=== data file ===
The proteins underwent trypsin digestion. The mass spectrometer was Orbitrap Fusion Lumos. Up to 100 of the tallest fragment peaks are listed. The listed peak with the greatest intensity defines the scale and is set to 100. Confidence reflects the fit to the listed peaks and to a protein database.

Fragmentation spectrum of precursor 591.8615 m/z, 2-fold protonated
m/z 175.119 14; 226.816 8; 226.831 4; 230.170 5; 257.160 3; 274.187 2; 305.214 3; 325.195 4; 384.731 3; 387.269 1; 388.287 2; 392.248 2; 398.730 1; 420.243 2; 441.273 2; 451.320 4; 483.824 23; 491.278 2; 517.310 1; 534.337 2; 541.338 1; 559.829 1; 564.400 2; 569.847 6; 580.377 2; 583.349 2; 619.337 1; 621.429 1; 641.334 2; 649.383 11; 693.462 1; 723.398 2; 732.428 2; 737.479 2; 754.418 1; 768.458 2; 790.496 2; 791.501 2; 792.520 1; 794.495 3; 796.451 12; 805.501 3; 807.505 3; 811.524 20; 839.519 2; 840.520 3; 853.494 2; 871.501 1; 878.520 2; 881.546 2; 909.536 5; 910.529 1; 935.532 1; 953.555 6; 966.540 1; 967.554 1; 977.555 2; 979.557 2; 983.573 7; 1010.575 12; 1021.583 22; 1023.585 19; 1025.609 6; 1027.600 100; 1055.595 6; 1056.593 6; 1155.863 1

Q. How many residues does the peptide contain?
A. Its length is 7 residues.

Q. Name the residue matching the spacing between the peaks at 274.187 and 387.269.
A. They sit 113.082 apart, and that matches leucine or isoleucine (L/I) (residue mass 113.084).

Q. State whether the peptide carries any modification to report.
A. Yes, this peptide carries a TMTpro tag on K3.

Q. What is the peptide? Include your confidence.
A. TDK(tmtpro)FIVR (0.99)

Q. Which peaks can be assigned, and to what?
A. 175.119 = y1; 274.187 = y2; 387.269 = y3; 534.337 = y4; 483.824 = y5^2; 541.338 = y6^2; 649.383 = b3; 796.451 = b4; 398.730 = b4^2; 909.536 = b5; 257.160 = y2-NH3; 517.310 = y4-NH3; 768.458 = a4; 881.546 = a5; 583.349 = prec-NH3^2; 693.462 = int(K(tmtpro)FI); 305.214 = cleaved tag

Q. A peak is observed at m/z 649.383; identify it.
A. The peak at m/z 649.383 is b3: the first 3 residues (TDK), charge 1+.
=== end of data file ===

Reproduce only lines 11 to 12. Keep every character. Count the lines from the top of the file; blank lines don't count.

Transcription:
A. TDK(tmtpro)FIVR (0.99)

Q. Which peaks can be assigned, and to what?